Each group contained one team from Pot 1, one team from Pot 2, and one team from Pot 3. For political reasons, Russia and Ukraine could not be drawn in the same group or in groups scheduled to be played on the same day (due to a potential clash of teams and clash of fans). Therefore, if Russia were drawn in Group B, Ukraine had to be drawn in Group C or D, and if Russia were drawn in Group C or D, Ukraine had to be drawn in Group A or B.

Hosts + Pot 1
Team Coeff Rank
 Slovenia (hosts) 6.389 7
 Spain (holders) 10.017 2
 Russia 10.605 1
 Portugal 9.250 3
Pot 2
Team Coeff Rank
 Italy 8.889 4
 Ukraine 7.944 5
 Azerbaijan 7.544 6
 Kazakhstan 6.333 8
Pot 3
Team Coeff Rank
 Serbia 5.556 9
 Romania 4.278 12
 Poland 2.056 19
 France 1.278 23


Ljubljana is located in Slovenia
Location of the 2018 UEFA Futsal Euro final tournament host city

All matches were played at the 10,500-capacity for futsal matches Arena Stožice in Ljubljana.[1]

Venue Arena Stožice
Capacity 12,480
Image Stožice Arena 2013.jpg

Match officials[edit]

A total of 16 match officials were appointed for the final tournament.[6]


Each national team have to submit a squad of 14 players, two of whom must be goalkeepers. If a player is injured or ill severely enough to prevent his participation in the tournament before his team's first match, he can be replaced by another player.[5]

Group stage[edit]

The final tournament schedule was confirmed on 16 October 2017.[10]

The group winners and runners-up advance to the quarter-finals.


Teams are ranked according to points (3 points for a win, 1 point for a draw, 0 points for a loss), and if tied on points, the following tiebreaking criteria are applied, in the order given, to determine the rankings (Regulations Articles 19.01 and 19.02):[5]

  1. Points in head-to-head matches among tied teams;
  2. Goal difference in head-to-head matches among tied teams;
  3. Goals scored in head-to-head matches among tied teams;
  4. If more than two teams are tied, and after applying all head-to-head criteria above, a subset of teams are still tied, all head-to-head criteria above are reapplied exclusively to this subset of teams;
  5. Goal difference in all group matches;
  6. Goals scored in all group matches;
  7. Penalty shoot-out if only two teams have the same number of points, and they met in the last round of the group and are tied after applying all criteria above (not used if more than two teams have the same number of points, or if their rankings are not relevant for qualification for the next stage);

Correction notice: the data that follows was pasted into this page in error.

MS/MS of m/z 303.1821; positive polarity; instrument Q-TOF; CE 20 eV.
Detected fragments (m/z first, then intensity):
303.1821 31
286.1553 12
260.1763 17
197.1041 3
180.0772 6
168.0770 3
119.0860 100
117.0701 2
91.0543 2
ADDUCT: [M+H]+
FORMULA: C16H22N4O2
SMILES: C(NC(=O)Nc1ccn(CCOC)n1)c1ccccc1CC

8. Disciplinary points (red card = 3 points, yellow card = 1 point, expulsion for two yellow cards in one match = 3 points);
  9. Drawing of lots.

All times are local, CET (UTC+1).[11]

Group A[edit]

Pos Team Pld W D L GF GA GD Pts Qualification
1  Slovenia (H) 2 1 1 0 4 3 +1 4 Knockout stage
2  Serbia 2 0 2 0 3 3 0 2
3  Italy 2 0 1 1 2 3 −1 1
Source: UEFA
Rules for classification: Group stage tiebreakers
(H) Host.
Slovenia 2–2 Serbia
Attendance: 10,212[12]
Referee: Bogdan Sorescu (Romania), Eduardo Fernandes Coelho (Portugal)

Serbia 1–1 Italy
Attendance: 3,527[12]
Referee: Marc Birkett (England), Kamil Çetin (Turkey)

Italy 1–2 Slovenia
Attendance: 10,342[12]
Referee: Juan José Cordero Gallardo (Spain), Alejandro Martínez Flores (Spain)

Group B[edit]

Pos Team Pld W D L GF GA GD Pts Qualification
1  Kazakhstan 2 1 1 0 6 2 +4 4 Knockout stage
2  Russia 2 0 2 0 2 2 0 2
3  Poland 2 0 1 1 2 6 −4 1
Source: UEFA
Rules for classification: Group stage tiebreakers
Russia 1–1 Poland
Attendance: 3,192[12]
Referee: Timo Onatsu (Finland), Cédric Pelissier (France)

Poland 1–5 Kazakhstan
Attendance: 1,930[12]
Referee: Alejandro Martínez Flores (Spain), Juan José Cordero Gallardo (Spain)

Kazakhstan 1–1 Russia
Attendance: 7,018[12]
Referee: Gábor Kovács (Hungary), Balázs Farkas (Hungary)

Group C[edit]

Pos Team Pld W D L GF GA GD Pts Qualification
1  Portugal 2 2 0 0 9 4 +5 6 Knockout stage
2  Ukraine 2 1 0 1 6 7 −1 3
3  Romania 2 0 0 2 3 7 −4 0
Source: UEFA
Rules for classification: Group stage tiebreakers
Portugal 4–1 Romania
Attendance: 3,093[12]
Referee: Saša Tomić (Croatia), Ondřej Černý (Czech Republic)